The most comprehensive study into the matter to date, a four-year, USD21/GBP12/EUR15m, EU-funded effort, has found that organic food is better than conventional food in a number of ways, containing as it does more of those healthy antioxidants and beneficial minerals like iron and zinc and less toxic metals and pesticides. Details of the study will be published in the esteemed British Journal of Nutrition.
Antioxidants are great
Antioxidants have been shown to reduce the risk of chronic diseases including some cancers and all cardiovascular conditions – cancer and heart disease are the biggest killers in the United Kingdom. The amount of some antioxidants in organic food was “substantially higher” – from 19 to 69 percent. The only three metal contaminants for which the EU has set maximum permitted levels are cadmium, lead and mercury, and there’s nearly 50 percent less cadmium in organic crops. Levels of nitrogen are also significantly lower. Only a quarter as much pesticide residue is found in organic food as regular.
The team behind this study stated that organic food is better to the extent that it was equivalent to eating an extra one or two portions of fruit and vegetables a day, with five being the recommended number. This is the first study to find clear differences between organic and conventional food.
How organic food is better
The team was led by Carlo Leifert, professor of ecological agriculture at the University of Newcastle. It concluded that organic food is better to a “statistically significant, meaningful” degree. Leifert testified, “The organic versus non-organic debate has rumbled on for decades now, but the evidence from this study is overwhelming – that organic food is high in antioxidants and lower in toxic metals and pesticides.” He called the study “an important addition to the information currently available to consumers which until now has been confusing and in many cases is conflicting.”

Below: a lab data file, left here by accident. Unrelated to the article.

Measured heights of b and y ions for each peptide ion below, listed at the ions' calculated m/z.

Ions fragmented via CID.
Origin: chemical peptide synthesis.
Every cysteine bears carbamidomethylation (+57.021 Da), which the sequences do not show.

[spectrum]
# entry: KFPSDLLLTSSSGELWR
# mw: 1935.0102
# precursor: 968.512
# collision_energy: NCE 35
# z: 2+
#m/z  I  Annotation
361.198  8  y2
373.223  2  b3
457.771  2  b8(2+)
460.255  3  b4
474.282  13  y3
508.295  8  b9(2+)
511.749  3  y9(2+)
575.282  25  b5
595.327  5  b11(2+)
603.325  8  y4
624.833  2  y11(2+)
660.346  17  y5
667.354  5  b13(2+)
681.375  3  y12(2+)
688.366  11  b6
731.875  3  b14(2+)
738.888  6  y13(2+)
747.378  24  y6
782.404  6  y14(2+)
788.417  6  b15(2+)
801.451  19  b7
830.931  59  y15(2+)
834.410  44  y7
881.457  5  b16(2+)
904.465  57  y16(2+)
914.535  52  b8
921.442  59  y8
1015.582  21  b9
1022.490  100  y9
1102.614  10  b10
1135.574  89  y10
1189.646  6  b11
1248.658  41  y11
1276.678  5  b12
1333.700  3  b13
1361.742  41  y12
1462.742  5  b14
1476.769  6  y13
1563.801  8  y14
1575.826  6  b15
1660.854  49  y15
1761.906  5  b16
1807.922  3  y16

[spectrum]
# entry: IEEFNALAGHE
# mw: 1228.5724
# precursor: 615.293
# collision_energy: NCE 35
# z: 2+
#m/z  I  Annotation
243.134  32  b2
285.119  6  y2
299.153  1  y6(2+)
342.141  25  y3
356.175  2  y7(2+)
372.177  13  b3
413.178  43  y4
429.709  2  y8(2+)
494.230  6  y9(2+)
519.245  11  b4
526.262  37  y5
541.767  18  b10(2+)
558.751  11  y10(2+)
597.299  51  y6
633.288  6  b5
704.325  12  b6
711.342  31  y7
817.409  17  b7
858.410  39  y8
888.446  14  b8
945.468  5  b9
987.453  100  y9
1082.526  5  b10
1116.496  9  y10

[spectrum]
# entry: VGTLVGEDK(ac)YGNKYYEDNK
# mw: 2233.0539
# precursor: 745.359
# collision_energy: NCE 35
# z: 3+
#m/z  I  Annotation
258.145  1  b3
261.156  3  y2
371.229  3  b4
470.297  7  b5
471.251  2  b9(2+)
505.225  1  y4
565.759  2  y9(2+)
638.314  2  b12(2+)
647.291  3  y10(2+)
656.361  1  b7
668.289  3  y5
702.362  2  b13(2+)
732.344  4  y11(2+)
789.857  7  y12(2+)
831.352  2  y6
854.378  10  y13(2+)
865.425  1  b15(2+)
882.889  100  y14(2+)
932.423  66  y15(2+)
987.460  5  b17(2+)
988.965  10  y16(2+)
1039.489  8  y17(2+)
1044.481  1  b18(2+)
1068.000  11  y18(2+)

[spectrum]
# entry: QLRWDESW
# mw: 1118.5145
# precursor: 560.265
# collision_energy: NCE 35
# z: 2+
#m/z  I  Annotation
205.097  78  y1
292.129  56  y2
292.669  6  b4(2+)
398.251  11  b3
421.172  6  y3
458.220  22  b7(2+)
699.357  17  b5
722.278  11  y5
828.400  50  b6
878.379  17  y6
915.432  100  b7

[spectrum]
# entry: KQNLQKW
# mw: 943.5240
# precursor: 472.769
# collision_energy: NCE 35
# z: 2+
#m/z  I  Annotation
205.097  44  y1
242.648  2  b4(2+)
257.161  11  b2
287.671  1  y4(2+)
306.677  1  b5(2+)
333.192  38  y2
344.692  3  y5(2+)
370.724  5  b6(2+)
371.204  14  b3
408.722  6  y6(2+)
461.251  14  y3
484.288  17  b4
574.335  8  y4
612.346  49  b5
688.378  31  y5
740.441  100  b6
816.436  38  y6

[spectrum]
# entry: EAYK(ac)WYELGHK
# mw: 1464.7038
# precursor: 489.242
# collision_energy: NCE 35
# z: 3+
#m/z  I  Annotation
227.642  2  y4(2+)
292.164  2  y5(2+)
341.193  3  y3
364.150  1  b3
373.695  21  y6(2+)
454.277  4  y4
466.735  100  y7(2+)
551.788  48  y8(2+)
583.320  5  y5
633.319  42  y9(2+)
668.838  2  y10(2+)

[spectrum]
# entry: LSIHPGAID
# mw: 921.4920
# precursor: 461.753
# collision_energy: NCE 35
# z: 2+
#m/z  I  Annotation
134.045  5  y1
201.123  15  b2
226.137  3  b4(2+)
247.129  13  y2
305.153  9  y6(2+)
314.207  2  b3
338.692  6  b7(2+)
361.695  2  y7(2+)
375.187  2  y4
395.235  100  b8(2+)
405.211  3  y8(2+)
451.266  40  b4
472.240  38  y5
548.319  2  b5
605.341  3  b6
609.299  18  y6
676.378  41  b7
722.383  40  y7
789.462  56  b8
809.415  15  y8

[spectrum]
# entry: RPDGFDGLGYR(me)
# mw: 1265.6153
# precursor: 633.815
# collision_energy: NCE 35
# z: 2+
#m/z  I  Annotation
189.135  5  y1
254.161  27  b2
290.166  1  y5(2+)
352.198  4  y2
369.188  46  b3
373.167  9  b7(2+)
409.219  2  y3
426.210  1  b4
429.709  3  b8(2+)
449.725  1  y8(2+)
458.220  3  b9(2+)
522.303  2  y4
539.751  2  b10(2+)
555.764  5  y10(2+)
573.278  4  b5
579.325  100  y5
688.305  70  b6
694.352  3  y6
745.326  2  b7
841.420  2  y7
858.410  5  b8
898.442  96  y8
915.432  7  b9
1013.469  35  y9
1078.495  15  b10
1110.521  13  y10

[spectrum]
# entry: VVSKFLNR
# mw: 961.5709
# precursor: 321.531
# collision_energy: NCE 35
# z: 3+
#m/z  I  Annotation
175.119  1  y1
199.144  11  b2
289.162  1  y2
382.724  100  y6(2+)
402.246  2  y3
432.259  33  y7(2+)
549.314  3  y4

So opinion differs
Studies have differed over the matter. One, by the US Food Standards Agency (FSA) in 2009, found that there was “no good evidence that consumption of organic food is beneficial to health based on the nutrient content.” It was criticised for neglecting the impact of fertiliser and pesticide residue on food. Leifert, the leader of the latest research, deplored the study as “selective in the extreme.” It based its conclusion on a mere 46 publications, while the Newcastle University study used 343. Nyah. The FSA is reviewing the evidence and could reconsider its opinion.
Hidden away in an appendix to the FSA report was the admission that organic food is better because certain nutrients such as beta-carotene were as much as 53 percent more prevalent. This did not affect the report’s conclusions. Online, the mostly-sensible Skeptic’s Dictionary derides organic food as “food produced by organic farming, a set of techniques based on anti-scientific beliefs, myths, and superstition.”
One expert described the latest study as “sexed-up.” Tom Sanders, professor of nutrition at King’s College, London, acknowledged that organic and regular food were different, but added, “The question is are they within natural variation? And are they nutritionally relevant? I am not convinced.” 69 percent isn’t enough, oh no.
Timothy Chilman used to work in IT. Once, in Sydney, he was turned down for a job because he was “too flamboyant” (“Someone who wears green tartan suspenders to a job interview probably isn’t going to fit in here”). Timothy then became an English teacher. University students in Bangkok complained that he was “too enthusiastic” and company students in Prague complained that he was “too theatrical.”